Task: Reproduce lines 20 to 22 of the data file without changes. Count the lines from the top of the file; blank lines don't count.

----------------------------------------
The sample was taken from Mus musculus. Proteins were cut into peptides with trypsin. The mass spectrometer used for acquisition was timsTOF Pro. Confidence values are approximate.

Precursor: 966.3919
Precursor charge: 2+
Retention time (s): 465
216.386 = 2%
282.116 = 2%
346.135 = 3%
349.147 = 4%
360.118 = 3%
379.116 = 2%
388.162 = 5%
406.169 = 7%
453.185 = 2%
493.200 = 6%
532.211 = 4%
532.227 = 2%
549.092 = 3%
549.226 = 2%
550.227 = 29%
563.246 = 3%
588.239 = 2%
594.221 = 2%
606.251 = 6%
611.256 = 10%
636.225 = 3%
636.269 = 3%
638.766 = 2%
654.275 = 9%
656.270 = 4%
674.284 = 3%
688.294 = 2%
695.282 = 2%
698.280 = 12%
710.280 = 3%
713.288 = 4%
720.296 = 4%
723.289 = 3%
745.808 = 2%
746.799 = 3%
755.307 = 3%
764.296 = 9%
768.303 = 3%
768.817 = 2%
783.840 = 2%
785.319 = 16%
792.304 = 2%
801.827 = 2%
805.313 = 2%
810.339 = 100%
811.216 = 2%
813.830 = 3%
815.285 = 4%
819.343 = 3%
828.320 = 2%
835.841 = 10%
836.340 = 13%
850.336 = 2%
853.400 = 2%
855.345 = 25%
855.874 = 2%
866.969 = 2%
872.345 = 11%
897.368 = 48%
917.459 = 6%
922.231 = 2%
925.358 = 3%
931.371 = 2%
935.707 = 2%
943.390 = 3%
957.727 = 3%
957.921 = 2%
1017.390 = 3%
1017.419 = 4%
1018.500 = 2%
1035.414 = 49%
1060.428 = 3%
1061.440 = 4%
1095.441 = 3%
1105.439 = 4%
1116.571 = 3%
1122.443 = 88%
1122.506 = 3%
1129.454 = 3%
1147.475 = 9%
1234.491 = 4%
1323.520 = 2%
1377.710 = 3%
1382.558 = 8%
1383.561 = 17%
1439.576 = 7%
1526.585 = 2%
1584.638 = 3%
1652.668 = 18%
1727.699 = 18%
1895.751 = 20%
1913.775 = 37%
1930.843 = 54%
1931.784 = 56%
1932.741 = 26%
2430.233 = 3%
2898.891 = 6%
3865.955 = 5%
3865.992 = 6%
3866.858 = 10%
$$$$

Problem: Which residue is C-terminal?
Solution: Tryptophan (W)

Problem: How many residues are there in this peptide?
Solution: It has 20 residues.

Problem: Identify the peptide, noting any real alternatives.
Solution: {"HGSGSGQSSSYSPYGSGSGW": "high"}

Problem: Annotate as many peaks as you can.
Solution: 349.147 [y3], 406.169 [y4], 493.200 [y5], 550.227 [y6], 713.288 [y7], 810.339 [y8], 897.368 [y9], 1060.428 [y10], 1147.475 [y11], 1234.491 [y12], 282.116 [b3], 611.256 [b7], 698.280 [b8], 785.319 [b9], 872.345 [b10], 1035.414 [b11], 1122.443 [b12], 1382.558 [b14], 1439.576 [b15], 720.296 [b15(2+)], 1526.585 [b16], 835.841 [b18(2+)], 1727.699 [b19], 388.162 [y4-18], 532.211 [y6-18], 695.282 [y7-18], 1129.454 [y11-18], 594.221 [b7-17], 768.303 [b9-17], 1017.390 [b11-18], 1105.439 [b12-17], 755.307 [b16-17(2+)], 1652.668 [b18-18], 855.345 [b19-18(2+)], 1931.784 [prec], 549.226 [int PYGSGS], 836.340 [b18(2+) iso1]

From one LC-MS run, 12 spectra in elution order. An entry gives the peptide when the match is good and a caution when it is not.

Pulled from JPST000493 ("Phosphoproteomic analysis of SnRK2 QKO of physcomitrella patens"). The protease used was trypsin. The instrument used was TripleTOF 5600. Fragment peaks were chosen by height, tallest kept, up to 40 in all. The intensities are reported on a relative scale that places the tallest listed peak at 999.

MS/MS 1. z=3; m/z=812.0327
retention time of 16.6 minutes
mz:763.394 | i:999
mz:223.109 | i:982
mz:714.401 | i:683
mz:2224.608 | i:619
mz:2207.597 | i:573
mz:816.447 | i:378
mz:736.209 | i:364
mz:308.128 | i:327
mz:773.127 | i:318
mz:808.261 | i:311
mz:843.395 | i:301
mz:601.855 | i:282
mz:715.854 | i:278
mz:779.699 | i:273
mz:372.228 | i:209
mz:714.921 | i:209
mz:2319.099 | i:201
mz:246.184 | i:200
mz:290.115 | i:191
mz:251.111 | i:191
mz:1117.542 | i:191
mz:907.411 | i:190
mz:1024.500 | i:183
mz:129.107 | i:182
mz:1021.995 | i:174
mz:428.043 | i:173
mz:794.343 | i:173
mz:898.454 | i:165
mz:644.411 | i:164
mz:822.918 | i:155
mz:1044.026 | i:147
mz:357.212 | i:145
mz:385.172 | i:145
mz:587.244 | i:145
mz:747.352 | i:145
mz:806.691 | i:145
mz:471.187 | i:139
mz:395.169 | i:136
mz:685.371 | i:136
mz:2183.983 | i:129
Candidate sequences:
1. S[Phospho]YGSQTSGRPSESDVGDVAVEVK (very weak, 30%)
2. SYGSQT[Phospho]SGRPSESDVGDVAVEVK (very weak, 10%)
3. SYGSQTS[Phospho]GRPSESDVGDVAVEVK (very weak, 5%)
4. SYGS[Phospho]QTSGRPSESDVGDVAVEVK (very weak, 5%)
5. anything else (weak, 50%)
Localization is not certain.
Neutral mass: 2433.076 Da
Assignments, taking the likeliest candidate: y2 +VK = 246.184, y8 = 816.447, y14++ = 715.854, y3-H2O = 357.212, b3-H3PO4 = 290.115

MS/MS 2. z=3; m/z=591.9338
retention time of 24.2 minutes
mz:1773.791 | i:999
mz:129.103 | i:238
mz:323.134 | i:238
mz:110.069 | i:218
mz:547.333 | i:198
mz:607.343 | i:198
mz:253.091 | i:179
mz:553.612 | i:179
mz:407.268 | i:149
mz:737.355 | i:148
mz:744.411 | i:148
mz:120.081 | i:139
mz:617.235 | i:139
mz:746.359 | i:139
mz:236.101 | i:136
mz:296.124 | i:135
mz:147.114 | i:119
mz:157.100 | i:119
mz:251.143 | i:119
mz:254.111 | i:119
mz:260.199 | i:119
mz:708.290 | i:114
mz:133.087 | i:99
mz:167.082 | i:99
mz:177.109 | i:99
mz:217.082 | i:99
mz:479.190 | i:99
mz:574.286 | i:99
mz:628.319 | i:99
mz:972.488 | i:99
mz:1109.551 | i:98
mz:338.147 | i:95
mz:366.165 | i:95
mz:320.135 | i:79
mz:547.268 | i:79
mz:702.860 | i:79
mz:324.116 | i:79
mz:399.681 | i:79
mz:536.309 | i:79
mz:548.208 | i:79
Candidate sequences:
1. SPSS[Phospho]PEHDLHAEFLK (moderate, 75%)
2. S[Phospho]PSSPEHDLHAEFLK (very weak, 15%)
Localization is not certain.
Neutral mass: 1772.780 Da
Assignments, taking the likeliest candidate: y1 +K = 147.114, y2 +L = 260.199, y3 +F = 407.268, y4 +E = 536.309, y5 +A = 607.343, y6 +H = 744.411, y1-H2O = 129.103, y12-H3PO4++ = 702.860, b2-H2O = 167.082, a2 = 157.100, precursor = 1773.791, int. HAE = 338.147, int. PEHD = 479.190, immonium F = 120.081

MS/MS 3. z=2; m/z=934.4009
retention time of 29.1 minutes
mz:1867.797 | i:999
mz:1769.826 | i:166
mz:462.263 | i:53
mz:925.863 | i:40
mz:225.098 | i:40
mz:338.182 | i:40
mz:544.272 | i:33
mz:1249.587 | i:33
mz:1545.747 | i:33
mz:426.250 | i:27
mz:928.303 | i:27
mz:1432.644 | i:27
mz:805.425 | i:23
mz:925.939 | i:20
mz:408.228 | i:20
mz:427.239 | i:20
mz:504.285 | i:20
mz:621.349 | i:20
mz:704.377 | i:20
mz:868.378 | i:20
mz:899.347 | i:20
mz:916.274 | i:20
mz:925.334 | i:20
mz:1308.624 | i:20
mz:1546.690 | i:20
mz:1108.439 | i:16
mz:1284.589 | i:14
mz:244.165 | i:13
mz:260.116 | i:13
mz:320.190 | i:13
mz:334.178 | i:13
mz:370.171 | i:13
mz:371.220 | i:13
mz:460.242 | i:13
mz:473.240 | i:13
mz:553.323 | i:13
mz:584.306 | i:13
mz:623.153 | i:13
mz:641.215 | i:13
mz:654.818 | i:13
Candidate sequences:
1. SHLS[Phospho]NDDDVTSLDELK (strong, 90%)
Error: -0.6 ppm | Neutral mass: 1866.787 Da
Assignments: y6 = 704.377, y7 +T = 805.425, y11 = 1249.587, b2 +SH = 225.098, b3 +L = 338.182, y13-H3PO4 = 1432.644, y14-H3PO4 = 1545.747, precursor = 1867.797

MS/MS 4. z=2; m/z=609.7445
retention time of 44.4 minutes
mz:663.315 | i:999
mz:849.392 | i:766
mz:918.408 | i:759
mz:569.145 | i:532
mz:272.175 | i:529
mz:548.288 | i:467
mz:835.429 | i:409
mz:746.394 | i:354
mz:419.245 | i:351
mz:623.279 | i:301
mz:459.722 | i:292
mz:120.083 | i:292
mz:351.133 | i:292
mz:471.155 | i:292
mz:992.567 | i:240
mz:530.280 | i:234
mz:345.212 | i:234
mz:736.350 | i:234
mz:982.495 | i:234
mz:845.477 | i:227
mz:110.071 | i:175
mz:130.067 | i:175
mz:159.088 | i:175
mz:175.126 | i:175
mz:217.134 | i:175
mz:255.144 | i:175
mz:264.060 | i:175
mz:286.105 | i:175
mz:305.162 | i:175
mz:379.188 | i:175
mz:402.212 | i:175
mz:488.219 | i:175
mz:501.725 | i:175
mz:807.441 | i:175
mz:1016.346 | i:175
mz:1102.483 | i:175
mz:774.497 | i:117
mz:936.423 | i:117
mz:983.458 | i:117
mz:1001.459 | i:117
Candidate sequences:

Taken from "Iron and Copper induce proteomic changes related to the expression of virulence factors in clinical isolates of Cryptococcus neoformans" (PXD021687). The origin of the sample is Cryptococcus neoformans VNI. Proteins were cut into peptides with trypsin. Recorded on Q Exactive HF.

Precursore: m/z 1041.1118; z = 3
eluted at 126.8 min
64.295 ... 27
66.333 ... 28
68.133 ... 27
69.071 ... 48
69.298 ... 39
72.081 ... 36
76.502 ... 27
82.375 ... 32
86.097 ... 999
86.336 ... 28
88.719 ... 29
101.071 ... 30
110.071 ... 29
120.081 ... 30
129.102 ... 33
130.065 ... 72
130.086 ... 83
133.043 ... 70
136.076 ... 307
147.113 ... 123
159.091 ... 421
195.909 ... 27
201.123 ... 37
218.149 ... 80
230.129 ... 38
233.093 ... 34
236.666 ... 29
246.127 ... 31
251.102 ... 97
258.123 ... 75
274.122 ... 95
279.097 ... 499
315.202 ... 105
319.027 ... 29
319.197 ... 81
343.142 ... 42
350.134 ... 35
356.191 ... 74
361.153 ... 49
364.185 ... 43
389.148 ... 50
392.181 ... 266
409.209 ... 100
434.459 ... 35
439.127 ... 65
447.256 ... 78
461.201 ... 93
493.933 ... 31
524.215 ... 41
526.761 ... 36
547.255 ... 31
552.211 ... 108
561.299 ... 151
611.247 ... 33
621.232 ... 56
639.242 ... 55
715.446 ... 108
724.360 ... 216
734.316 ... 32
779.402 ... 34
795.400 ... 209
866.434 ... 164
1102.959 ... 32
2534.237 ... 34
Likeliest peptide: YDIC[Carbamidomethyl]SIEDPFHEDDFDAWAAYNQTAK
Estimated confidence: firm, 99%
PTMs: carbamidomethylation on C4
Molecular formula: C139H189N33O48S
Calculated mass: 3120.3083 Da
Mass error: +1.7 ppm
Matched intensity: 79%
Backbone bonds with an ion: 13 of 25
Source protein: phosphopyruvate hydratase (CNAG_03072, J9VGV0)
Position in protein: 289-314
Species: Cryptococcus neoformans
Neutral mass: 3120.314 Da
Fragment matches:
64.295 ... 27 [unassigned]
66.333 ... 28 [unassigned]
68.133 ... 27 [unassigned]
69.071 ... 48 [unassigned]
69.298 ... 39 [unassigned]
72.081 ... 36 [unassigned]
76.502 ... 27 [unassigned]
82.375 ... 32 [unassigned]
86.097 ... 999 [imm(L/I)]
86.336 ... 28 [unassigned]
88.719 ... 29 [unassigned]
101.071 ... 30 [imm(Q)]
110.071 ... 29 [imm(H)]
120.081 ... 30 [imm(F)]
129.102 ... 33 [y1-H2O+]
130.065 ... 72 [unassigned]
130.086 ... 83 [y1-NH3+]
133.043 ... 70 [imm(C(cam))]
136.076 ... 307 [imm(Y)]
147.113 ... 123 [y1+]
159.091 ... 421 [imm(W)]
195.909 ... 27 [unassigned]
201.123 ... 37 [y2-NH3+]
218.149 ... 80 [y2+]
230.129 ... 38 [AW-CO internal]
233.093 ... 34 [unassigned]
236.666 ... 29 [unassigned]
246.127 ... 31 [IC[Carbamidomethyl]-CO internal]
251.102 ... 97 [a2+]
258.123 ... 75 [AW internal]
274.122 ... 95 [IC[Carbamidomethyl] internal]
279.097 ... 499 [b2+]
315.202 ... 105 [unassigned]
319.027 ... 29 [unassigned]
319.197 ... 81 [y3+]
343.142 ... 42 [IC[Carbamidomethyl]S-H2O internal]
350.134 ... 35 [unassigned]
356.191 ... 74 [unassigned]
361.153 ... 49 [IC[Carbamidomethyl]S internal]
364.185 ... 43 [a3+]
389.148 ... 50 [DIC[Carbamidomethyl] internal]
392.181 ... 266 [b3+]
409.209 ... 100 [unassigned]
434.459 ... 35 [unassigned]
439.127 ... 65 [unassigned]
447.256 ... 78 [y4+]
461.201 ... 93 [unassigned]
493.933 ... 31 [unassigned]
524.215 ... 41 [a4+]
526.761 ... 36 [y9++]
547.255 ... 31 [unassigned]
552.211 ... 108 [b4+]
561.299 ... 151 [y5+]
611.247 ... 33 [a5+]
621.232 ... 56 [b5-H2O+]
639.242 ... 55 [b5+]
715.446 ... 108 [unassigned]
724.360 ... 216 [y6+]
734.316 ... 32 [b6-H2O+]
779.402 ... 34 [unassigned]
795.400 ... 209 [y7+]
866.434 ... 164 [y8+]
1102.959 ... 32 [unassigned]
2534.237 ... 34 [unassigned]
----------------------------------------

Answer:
563.246 = 3%
588.239 = 2%
594.221 = 2%